Fieschi's solicitation of a benefice: I agree he might have had ulterior motives, but if Ed III had been convinced his father was dead, this attempt at blackmail wouldn't have worked, as he could have just laughed it off. ("My father alive? Nice try, but pull the other one!") :-)
Ed II's body was at Berkeley for a month after death, but guarded by William Beaukaire (who had been pardoned 6 months earlier for holding out against Isa and Mort at the younger Despenser's castle of Caerphilly). Some 'abbots, knights, burgesses' of the area supposedly saw him, but none of his family did.
Lots more I could type, but it's very early in the morning and I have to leave soon to catch a plane...;) Thanks very much for the intelligent and thought-provoking comments! Hope to hear from you again!
Oops, should have added that William Melton, the archbishop of York, definitely believed that Ed II was alive in Jan 1330, and he certainly wasn't gullible or stupid. (See my posts on 'William Melton's Letter')
Now I really have to go! ;)
Re: William Melton's letter. He received this "news" second-hand; if he had opportunity for corroboration by a personal meeting, we are never told. In that particular letter, it's clear he hadn't met Edward II prior to penning his thought, thus his veracity as a witness must be called into question. Melton, like Kent, probably got wind of some of the stories that had been about for some time concerning Edward's survival. Ecclesiasts are not above telling or elaborating on a good tale: remember the legend of Lady Godiva. There is also some question about the authenticity of the letter, which I am not qualified to comment on. Suffice it to say, the document was found amongst papers of a much later date...
Proponents of the survival theory tend to also point to the alleged perpetrators and how so few of them suffered any consequences for the crime of murdering the deposed monarch. Mortimer, of course, was duly charged and executed by Edward III. Understandable, considering all of his high crimes against the person of the new king.
At this distance, we cannot fathom that the young king would have such a forgiving nature, but if one looks at the lessons of history concerning his own father's failed policy of trucking with favorites, it's not that difficult to see a value in the young king's efforts at restoring the balance of power peacefully. Edward III was a quick study in the art of kingcraft.
Then again, we have the matter of the little parcel sent to Isabella containing Edward's heart. That she buried it with her is certainly telling. Oh to be a fly on the wall when she had that conversation with the woman who supposedly embalmed her late husband. If Isabella had any inkling that the remains were of a proxy, I would think it unlikely that she would have permitted the little bundle anywhere near her coffin.
Others have proposed that Edward II survived until c1341, at which time his actual body was interred at Gloucester. Isabella could have received his heart at that time, so the story goes. Therein lies another difficulty: whether witnesses got a good look at the body or not (e.g., the cerecloth covering), there seems to be a good indication that there *was* a body. Did this body get the honor of being placed in Edward II's tomb, and if so, what happened to it when the supposed remains of the *real* king were deposited at Gloucester.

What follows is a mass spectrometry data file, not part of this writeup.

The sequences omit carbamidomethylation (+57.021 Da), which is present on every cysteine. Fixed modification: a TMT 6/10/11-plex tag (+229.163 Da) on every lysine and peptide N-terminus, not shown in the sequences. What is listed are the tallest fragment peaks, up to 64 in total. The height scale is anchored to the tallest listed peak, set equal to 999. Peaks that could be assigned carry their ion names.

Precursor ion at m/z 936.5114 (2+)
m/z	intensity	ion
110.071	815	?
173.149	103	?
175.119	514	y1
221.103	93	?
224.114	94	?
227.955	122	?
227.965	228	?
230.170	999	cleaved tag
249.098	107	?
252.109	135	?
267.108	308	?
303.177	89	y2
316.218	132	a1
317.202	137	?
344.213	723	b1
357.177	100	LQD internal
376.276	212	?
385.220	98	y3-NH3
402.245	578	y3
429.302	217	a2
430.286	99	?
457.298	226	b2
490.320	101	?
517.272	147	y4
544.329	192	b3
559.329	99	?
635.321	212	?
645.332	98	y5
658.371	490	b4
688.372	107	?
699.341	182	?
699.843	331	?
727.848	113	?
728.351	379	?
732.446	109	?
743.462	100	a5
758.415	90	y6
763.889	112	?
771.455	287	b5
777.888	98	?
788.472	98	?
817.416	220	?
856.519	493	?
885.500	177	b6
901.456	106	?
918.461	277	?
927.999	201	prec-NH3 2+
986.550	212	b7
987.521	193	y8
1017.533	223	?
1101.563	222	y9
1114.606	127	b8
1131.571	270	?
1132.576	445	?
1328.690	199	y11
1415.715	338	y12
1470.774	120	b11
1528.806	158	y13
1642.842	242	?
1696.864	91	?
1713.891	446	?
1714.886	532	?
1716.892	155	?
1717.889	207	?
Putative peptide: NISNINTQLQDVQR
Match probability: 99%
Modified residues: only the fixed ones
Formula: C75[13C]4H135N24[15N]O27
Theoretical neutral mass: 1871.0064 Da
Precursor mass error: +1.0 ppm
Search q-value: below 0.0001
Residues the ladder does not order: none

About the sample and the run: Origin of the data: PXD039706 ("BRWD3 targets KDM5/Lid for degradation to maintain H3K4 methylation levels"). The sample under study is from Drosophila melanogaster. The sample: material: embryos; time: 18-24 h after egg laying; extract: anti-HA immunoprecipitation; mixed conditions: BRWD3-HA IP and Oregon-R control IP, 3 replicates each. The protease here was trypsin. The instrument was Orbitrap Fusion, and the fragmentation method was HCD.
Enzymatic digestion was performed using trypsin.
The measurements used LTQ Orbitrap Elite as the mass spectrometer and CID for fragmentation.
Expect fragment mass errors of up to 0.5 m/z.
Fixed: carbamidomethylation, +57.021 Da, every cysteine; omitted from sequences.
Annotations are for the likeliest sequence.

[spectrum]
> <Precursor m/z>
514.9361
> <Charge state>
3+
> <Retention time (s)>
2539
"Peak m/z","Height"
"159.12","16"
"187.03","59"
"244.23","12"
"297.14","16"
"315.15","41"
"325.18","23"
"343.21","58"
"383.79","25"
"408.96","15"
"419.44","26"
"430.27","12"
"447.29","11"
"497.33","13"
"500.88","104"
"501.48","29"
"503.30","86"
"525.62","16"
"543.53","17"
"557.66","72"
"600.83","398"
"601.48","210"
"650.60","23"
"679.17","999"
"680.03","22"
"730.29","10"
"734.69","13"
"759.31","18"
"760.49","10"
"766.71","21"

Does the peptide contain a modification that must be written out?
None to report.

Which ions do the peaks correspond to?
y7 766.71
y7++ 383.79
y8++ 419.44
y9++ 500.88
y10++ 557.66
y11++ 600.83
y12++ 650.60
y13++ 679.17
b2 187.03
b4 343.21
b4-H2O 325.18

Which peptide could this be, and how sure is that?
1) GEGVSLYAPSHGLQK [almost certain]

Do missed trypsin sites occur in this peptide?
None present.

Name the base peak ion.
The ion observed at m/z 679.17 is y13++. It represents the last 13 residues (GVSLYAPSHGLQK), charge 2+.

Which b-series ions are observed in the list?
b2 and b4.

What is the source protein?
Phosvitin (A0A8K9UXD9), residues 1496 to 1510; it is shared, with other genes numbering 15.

The facts may have been far more prosaic than revisionist history would have them. Isabella and Mortimer had plenty of reason to fear that Edward II's death would be revealed as murder--thus the secrecy in the preparation of the body and burial of the late monarch. They may not have understood that their efforts at glossing over a murder would result in a cultic worship of the dead king or the rumored stories of his survival (this is why Kent had to be silenced: not that he had any good information from the rumor mill, it's just that his squawking about the survival of the late king endangered their own tenuous grip on power). Yes, Isabella and Mortimer were caught between a rock and a hard place when it came to how to handle the press after Edward's deposition...
Please pardon the confusion of Melton's letter with Fieschi's (re: my comments concerning genuiness of the letter). Pre-holiday distractions!
Here's some interesting facts re: William Melton that should throw some additional light on the motivations for his letter:
Seems Melton was raising some trouble for the new government of Edward III; he is "said to have been engaged in a dangerous intrigue to upset the new government. For this, he was arrested, though acquitted."
It may be instructive here to connect the dots: the archbishop's letter is in response to what he had heard regarding Kent's plot (e.g., Melton's knowledge is not coming to him first-hand). In order to personally believe the account, I doubt he needed any coaxing: Melton did not accept the new regime and refused to attend Edward III's coronation, though he had earlier married the prince to Philippa of Hainault.
Melton had an axe to grind with Isabella and Mortimer, as did all those involved in the restoration plot. The letter is simply the archbishop's willingness to act in concert with those who would restore Edward II to the throne, and contains no special knowledge regarding Edward's rumored survival.
A telling indication that Edward II was indeed dead at that time, is that he *never* reappears on the scene after 1327. If ever the time was ripe for Edward II to ride out of the shadows and reclaim his crown, it was in the early spring of 1330. With an organized and powerful resistance ready and willing to give him horses and money, the temptation for a living Edward would have been too great to resist...
I know what happened to Melton. ;) He was accused of treason before King's Bench, but acquitted. 2 days after Mortimer's execution, Ed III appointed him treasurer of England, and he served the young king faithfully till his death in April 1340.
His letter is not proof that Ed II was alive, merely that Melton thought he was. But, he was organising clothes and money for Ed. This goes beyond a mere 'maybe he's alive but I'm not sure'. He was convinced. But who convinced him? If Kent was so gullible, as most historians believe, why did Melton believe him? If Kent was gullible, how had he persuaded other people, who were so convinced that they in turn convinced Melton?